Prop Master Neal W. Zoromski Talks Warning Signs on ‘Rust’ Set
A month before tragedy struck the “Rust” set, prop master Neal W. Zoromski was approached to work on the project.
“Extra” guest host Eddie Cibrian spoke to Neal, who opened up on the "warning signs" he saw before turning it down.
Zoromski, who has worked in Hollywood for 30 years, shared, “It seemed rather late when they disclosed that they were starting around October 6 and we were already in the latter part of September.”
Neal was also concerned because “answers were not forthcoming,” adding, “that tends to promote a feeling of distrust or unease.”
When Eddie mentioned gun safety protocols, Neal stressed, “It is our responsibility.”
Slamming the movie’s assistant director Dave Halls, Neal said, “My humble opinion, the AD acted out of his jurisdiction… Calling it a ‘cold gun’ probably allayed people’s fears and made them feel better about something that should be properly handed off by the proper technician to the right person.”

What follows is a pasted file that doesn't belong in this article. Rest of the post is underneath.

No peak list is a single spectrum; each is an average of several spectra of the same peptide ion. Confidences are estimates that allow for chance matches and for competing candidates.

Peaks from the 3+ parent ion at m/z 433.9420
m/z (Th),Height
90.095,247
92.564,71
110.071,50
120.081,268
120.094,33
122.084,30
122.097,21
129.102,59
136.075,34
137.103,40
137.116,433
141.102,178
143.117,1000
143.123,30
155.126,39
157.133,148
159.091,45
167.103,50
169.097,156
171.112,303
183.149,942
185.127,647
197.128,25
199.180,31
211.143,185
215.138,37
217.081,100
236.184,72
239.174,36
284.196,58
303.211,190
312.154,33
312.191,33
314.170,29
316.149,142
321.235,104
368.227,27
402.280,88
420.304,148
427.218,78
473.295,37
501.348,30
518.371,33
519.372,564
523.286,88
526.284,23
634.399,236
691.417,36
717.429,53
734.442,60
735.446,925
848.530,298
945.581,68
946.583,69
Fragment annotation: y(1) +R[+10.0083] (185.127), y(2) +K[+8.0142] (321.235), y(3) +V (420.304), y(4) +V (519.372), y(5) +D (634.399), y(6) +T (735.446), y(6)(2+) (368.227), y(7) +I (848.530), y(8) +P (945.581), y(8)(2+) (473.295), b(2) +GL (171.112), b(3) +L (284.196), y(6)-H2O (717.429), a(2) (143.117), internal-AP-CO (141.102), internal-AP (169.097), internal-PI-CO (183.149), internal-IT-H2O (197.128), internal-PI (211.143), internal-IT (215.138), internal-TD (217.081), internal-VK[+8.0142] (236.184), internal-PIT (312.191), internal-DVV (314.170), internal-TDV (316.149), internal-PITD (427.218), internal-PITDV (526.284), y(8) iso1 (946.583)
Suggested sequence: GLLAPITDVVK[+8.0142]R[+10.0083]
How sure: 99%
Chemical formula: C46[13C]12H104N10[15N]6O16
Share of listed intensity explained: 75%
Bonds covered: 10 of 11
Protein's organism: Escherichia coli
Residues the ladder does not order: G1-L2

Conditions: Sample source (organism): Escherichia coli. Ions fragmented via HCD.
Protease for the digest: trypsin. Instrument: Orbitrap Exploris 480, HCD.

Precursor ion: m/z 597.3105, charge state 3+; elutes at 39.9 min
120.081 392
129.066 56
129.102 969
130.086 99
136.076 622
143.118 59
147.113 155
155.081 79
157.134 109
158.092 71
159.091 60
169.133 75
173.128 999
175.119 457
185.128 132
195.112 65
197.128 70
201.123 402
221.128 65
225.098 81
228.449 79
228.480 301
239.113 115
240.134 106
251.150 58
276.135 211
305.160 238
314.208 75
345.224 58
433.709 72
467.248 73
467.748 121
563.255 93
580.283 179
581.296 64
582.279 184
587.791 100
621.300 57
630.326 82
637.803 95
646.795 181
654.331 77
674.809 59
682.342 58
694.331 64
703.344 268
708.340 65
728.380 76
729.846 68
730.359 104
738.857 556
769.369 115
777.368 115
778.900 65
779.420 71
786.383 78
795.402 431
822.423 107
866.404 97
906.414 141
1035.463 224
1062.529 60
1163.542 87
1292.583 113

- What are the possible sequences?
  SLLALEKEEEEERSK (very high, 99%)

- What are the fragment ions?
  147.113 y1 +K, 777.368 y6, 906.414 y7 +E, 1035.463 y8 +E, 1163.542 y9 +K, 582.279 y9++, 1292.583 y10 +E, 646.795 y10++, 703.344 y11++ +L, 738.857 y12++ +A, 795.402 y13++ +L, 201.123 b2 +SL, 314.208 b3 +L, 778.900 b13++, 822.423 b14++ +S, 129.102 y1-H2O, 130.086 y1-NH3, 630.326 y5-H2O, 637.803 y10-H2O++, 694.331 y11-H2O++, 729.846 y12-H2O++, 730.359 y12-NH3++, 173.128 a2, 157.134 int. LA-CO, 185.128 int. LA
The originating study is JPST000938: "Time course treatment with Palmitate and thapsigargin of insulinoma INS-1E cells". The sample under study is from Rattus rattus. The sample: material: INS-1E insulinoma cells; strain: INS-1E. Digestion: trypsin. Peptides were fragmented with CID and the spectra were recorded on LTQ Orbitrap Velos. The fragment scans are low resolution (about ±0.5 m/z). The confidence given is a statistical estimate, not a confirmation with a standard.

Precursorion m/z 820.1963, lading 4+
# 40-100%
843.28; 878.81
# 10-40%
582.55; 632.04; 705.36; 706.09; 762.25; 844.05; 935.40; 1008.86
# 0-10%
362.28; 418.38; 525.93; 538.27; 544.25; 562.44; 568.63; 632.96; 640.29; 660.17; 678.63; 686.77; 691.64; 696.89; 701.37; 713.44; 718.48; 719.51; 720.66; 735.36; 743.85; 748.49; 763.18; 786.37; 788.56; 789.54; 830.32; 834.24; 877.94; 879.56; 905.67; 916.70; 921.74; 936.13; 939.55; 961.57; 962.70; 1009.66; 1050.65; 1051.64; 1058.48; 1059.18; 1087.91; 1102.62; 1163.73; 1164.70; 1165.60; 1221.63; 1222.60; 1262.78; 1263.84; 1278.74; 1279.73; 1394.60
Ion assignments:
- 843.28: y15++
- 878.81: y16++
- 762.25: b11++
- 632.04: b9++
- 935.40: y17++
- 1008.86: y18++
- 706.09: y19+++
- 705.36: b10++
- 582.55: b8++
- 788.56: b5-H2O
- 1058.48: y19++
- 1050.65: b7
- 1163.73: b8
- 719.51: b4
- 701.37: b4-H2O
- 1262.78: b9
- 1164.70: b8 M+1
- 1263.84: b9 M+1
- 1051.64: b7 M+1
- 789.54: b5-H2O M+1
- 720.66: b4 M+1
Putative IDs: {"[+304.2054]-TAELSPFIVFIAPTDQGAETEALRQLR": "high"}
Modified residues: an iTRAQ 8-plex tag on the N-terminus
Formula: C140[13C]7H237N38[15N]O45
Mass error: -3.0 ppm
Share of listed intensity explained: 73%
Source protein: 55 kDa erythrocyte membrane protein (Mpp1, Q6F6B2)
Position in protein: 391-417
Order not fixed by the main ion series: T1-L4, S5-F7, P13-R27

As for his reaction to the news, the veteran prop master said, “When I heard about the incident, I was rather sickened and heartbroken, as most of our community is at this time. We do send our prayers and condolences out to Halyna Hutchins’ family and anyone who was on the set traumatized.”
He noted that the “warning signs were definitely there.”
Zoromski shared his opinion on responsibility for the incident, saying, “There was a series of unfortunate events that led to the tragedy. There’s a lot of culpability, and I think what this is, is a big call for us to look at ourselves and dig deep and to figure out what really did happen here.”
On Thursday, by the Santa Fe County Sheriff Department held a press conference, revealing that a lead projectile killed cinematographer Hutchins.
Santa Fe County Sheriff Adan Mendoza noted that 500 rounds of ammunition have been collected — a mix of blanks, dummy rounds, and what they expect will be determined to be “live rounds.”
Mendoza confirmed, “A weapon was handed to Mr. Baldwin. The weapon is functional and fired a live round.”
When Zoromski was asked whether he had ever brought live rounds to a set, he replied, “For all of us trained professionals, that is beyond the pale and the two should never, ever meet or really be in the same zip code.”